The targeted schools carry the names of a range of historical figures including Abraham Lincoln and the three other presidents chiseled into Mount Rushmore; Spanish conquerors such as Vasco Núñez de Balboa; John Muir, the naturalist and author; and Paul Revere, the Revolutionary War figure.
After a barrage of criticism, including from Ms. Breed, the board put the renaming process on hold. A judge ruled that the board had violated a California law on open meetings in its proceedings.
Criticism of the board grew stronger, while signature gathering for the recall effort was already underway, when controversial tweets written by Ms. Collins, the board’s vice president, were discovered. In them, she said Asian Americans were like slaves who benefited from working inside a slave owner’s house — a comparison that Asian American groups and many city leaders called racist.
The board voted to strip Ms. Collins of her vice presidency, which prompted her to sue members of the board and the district for $87 million. A judge dismissed the case.
David Lee, a political science lecturer at San Francisco State University, said the combination of the tweets and the changes to the admission policies at Lowell had empowered Asian American voters.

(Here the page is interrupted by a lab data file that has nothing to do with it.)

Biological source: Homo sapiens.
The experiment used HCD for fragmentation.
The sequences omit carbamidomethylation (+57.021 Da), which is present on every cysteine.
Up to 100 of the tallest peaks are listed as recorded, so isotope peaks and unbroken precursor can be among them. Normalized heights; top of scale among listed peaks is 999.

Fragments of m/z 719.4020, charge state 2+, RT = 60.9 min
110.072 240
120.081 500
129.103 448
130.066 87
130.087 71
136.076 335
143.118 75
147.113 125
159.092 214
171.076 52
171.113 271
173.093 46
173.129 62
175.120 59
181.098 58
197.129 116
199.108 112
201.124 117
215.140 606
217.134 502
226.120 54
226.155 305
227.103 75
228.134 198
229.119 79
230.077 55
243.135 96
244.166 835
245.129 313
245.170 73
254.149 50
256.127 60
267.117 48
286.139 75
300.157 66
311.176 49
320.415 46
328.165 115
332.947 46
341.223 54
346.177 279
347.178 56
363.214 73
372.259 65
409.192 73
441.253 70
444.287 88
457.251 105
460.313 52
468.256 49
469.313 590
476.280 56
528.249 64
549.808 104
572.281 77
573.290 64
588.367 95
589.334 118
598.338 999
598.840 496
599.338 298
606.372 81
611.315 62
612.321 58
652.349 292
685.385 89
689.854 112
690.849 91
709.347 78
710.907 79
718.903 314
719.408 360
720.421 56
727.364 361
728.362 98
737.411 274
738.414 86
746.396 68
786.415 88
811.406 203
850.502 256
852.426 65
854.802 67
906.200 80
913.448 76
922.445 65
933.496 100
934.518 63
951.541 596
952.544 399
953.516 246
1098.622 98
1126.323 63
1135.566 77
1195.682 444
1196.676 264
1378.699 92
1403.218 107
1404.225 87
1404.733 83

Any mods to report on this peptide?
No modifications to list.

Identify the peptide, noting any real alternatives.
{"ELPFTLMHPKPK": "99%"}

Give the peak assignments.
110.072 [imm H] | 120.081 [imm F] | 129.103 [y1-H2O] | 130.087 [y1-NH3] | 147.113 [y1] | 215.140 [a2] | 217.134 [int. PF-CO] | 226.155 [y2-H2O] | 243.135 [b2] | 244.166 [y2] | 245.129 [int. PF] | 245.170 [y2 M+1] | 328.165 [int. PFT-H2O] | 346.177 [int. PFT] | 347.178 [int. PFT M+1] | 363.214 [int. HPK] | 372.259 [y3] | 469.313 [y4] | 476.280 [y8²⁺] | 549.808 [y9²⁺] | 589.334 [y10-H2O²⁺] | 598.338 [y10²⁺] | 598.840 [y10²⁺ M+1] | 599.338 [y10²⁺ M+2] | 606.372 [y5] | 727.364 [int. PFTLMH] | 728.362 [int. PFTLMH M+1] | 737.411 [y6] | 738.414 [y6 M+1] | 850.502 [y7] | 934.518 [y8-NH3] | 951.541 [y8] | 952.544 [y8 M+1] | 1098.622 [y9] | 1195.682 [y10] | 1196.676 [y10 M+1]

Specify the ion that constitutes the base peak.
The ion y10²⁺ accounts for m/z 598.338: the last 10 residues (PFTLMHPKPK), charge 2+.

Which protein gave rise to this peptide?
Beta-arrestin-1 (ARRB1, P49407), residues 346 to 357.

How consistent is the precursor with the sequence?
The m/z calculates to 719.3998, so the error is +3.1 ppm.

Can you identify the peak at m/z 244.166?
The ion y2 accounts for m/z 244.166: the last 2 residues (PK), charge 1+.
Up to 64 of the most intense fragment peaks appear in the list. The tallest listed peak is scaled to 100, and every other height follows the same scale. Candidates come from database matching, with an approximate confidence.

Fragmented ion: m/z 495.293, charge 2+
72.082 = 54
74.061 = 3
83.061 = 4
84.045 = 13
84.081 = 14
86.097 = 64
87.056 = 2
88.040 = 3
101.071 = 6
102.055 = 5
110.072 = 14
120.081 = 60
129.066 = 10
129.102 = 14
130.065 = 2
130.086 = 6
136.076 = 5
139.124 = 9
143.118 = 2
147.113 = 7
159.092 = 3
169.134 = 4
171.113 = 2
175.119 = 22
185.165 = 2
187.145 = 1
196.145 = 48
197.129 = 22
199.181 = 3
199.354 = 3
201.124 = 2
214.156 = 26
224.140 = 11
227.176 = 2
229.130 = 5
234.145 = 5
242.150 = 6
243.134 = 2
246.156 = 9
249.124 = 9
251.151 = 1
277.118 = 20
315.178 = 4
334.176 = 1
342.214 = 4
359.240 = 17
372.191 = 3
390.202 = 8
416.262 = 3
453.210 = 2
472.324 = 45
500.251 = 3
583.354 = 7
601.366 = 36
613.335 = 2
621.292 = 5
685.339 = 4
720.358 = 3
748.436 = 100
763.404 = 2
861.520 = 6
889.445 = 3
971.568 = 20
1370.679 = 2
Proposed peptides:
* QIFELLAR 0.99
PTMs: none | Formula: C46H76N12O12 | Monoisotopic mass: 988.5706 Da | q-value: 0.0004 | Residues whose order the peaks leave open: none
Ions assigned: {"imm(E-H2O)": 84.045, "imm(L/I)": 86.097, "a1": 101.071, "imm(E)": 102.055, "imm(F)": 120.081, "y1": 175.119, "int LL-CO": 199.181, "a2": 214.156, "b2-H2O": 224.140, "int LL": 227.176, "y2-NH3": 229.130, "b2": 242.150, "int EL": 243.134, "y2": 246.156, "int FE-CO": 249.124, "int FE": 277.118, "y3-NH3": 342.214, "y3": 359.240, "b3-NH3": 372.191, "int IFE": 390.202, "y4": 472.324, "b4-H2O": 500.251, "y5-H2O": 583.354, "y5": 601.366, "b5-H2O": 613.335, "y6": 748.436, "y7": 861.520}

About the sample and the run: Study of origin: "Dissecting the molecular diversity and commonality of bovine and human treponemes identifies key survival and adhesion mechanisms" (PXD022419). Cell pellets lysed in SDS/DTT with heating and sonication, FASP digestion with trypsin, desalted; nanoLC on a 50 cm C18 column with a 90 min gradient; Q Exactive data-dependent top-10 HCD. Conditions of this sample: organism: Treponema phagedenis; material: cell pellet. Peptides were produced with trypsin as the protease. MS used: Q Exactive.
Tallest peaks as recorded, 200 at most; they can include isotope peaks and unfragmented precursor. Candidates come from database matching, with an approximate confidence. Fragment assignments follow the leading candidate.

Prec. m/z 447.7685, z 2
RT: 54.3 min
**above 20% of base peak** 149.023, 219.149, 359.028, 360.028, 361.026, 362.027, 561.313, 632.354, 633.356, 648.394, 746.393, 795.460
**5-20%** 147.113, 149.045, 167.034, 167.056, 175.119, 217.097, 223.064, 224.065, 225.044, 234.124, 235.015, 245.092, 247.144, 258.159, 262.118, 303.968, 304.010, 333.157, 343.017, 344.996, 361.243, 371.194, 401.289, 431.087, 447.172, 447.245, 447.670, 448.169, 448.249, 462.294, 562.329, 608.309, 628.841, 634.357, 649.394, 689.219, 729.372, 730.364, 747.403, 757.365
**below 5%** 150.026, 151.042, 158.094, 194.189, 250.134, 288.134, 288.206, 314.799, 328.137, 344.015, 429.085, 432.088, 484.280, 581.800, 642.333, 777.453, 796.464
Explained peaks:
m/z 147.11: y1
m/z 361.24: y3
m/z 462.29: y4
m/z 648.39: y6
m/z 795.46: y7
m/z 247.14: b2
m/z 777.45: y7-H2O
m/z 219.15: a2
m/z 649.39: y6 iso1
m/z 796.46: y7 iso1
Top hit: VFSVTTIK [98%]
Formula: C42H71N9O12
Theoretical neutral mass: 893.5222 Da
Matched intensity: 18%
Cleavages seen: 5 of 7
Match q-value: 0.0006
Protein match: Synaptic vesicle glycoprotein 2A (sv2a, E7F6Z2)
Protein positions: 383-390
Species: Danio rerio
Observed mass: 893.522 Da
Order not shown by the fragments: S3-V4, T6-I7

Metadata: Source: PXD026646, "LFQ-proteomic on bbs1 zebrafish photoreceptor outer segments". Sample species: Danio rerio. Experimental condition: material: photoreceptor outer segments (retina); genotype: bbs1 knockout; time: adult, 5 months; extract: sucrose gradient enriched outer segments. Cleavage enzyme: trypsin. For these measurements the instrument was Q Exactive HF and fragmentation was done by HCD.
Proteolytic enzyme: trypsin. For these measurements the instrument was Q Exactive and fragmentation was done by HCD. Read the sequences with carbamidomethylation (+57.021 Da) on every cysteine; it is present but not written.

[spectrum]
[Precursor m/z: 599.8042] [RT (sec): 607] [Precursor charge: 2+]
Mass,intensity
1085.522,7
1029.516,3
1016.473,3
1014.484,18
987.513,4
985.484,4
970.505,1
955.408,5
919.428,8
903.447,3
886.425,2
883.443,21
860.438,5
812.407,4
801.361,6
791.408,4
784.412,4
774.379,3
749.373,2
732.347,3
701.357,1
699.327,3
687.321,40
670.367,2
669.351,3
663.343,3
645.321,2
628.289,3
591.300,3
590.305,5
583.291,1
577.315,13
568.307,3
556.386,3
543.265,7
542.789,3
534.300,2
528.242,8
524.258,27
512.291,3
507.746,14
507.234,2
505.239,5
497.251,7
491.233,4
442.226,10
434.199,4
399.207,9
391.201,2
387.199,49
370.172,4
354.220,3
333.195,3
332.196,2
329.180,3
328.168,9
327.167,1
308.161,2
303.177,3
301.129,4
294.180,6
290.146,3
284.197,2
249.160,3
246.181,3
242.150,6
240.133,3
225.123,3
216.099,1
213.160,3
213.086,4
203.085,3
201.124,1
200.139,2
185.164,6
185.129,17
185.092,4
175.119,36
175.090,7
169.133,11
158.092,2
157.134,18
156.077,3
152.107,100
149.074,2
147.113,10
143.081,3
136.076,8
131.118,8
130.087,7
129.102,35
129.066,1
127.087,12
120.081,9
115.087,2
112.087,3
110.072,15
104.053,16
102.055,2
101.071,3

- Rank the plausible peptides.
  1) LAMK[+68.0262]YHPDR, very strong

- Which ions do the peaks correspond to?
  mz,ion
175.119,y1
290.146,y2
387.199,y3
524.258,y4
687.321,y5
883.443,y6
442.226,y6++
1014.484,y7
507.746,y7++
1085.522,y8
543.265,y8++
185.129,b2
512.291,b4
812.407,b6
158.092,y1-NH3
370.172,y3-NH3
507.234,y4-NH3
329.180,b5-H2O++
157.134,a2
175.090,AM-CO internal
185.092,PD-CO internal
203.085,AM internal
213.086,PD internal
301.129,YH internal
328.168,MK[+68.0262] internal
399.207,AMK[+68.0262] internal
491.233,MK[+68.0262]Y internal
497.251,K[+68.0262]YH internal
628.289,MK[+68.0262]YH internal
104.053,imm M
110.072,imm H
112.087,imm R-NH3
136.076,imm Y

“It’s been an opportunity for the Chinese community to flex its muscles,” Mr. Lee said. “The community is reasserting itself.”
Asian American voters had punched below their weight in San Francisco in recent years, making up about 18 percent of active voters in recent elections — well below their 34 percent share in the city overall. But supporters of Tuesday’s recall election say Asian Americans played an outsize role.
Mr. Raj, the San Francisco parent, pointed to strong turnout in neighborhoods with large Asian populations as well as a relatively high return rate among people who requested a Chinese-language ballot.
Ann Hsu, a San Francisco resident with two high school students in the public school system, helped register more than 500 Chinese residents in the months before the election. Education, she said, was a powerful issue.
“That’s been ingrained in Chinese culture for thousands and thousands of years,” she said.
Ms. Hsu said she had observed some of the inner workings of the district in her role as a P.T.A. president of a high school as well as the chair of a Citizens’ Bond Oversight Committee, a body that oversees the district’s use of money raised through bonds. The oversight committee was formed last year after a whistle-blower notified the city attorney’s office that the school district had failed to create the board, which is required by law.
“The board is incompetent,” Ms. Hsu said.
Meredith W. Dodson, the executive director of the San Francisco Parent Coalition, a group formed during the pandemic to pressure the district to reopen schools, called the recall campaign a powerful demonstration of parental activism.
“We can never go back to the previous world where parents weren’t organized and weren’t lifting up their concerns together,” she said.